Contributing to ROCm Docs#

Applies to Linux and Windows


12 min read time

AMD values and encourages the ROCm community to contribute to our code and documentation. This repository is focused on ROCm documentation and this contribution guide describes the recommend method for creating and modifying our documentation.

While interacting with ROCm Documentation, we encourage you to be polite and respectful in your contributions, content or otherwise. Authors, maintainers of these docs act on good intentions and to the best of their knowledge. Keep that in mind while you engage. Should you have issues with contributing itself, refer to discussions on the GitHub repository.

Supported Formats#

Our documentation includes both markdown and rst files. Markdown is encouraged over rst due to the lower barrier to participation. GitHub flavored markdown is preferred for all submissions as it will render accurately on our GitHub repositories. For existing documentation, MyST markdown is used to implement certain features unsupported in GitHub markdown. This is not encouraged for new documentation. AMD will transition to stricter use of GitHub flavored markdown with a few caveats. ROCm documentation also uses sphinx-design in our markdown and rst files. We also will use breathe syntax for doxygen documentation in our markdown files. Other design elements for effective HTML rendering of the documents may be added to our markdown files. Please see GitHub’s guide on writing and formatting on GitHub as a starting point.

ROCm documentation adds additional requirements to markdown and rst based files as follows:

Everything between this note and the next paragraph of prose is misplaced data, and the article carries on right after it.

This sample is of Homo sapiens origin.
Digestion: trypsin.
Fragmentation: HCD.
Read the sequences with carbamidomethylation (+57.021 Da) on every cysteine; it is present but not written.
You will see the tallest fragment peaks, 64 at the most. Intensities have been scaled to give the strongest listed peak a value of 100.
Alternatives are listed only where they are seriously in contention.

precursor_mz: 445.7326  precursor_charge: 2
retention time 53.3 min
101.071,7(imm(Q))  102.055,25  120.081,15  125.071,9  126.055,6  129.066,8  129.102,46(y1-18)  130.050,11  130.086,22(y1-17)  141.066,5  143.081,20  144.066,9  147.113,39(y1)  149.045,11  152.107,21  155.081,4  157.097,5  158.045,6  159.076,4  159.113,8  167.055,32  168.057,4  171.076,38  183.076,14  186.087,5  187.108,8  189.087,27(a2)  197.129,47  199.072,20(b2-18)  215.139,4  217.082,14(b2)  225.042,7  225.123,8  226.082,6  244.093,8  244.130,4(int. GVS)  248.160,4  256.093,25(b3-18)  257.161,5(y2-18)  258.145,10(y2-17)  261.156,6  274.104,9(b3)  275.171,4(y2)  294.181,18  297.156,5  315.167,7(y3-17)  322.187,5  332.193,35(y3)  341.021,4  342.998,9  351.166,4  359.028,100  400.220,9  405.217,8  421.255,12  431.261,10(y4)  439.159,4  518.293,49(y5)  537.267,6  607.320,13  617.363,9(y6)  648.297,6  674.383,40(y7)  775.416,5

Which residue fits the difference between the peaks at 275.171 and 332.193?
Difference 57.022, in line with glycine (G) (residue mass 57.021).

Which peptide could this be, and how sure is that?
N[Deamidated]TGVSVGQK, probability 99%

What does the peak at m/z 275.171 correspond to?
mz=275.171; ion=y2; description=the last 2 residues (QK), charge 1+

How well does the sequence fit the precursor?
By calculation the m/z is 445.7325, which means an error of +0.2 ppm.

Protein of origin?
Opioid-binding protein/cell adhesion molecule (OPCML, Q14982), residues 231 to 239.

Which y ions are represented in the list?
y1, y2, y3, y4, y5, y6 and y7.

• Level one headers are only used for page titles. There must be only one level 1 header per file for both Markdown and Restructured Text.

  • Pass markdownlint check via our automated github action on a Pull Request (PR).

Filenames and folder structure#

Please use snake case for file names. Our documentation follows pitchfork for folder structure. All documentation is in /docs except for special files like the contributing guide in the / folder. All images used in the documentation are place in the /docs/data folder.

How to provide feedback for for ROCm documentation#

There are three standard ways to provide feedback for this repository.

Pull Request#

All contributions to ROCm documentation should arrive via the GitHub Flow targetting the develop branch of the repository. If you are unable to contribute via the GitHub Flow, feel free to email us. TODO, confirm email address.

GitHub Issue#

Issues on existing or absent docs can be filed as GitHub issues .

Email Feedback#

Language and Style#

Adopting Microsoft CPP-Docs guidelines for Voice and Tone .

ROCm documentation templates to be made public shortly. ROCm templates dictate the recommended structure and flow of the documentation. Guidelines on how to integrate figures, equations, and tables are all based off MyST.

Font size and selection, page layout, white space control, and other formatting details are controlled via rocm-docs-core, sphinx extention. Please raise issues in rocm-docs-core for any formatting concerns and changes requested.

Building Documentation#

While contributing, one may build the documentation locally on the command-line or rely on Continuous Integration for previewing the resulting HTML pages in a browser.

Command line documentation builds#

Python versions known to build documentation:

  • 3.8

To build the docs locally using Python Virtual Environment (venv), execute the following commands from the project root:

python3 -mvenv .venv
# Windows
.venv/Scripts/python -m pip install -r docs/sphinx/requirements.txt
.venv/Scripts/python -m sphinx -T -E -b html -d _build/doctrees -D language=en docs _build/html
# Linux
.venv/bin/python     -m pip install -r docs/sphinx/requirements.txt
.venv/bin/python     -m sphinx -T -E -b html -d _build/doctrees -D language=en docs _build/html

Then open up _build/html/index.html in your favorite browser.

Pull Requests documentation builds#

When opening a PR to the develop branch on GitHub, the page corresponding to the PR (<pr_number>) will have a summary at the bottom. This requires the user be logged in to GitHub.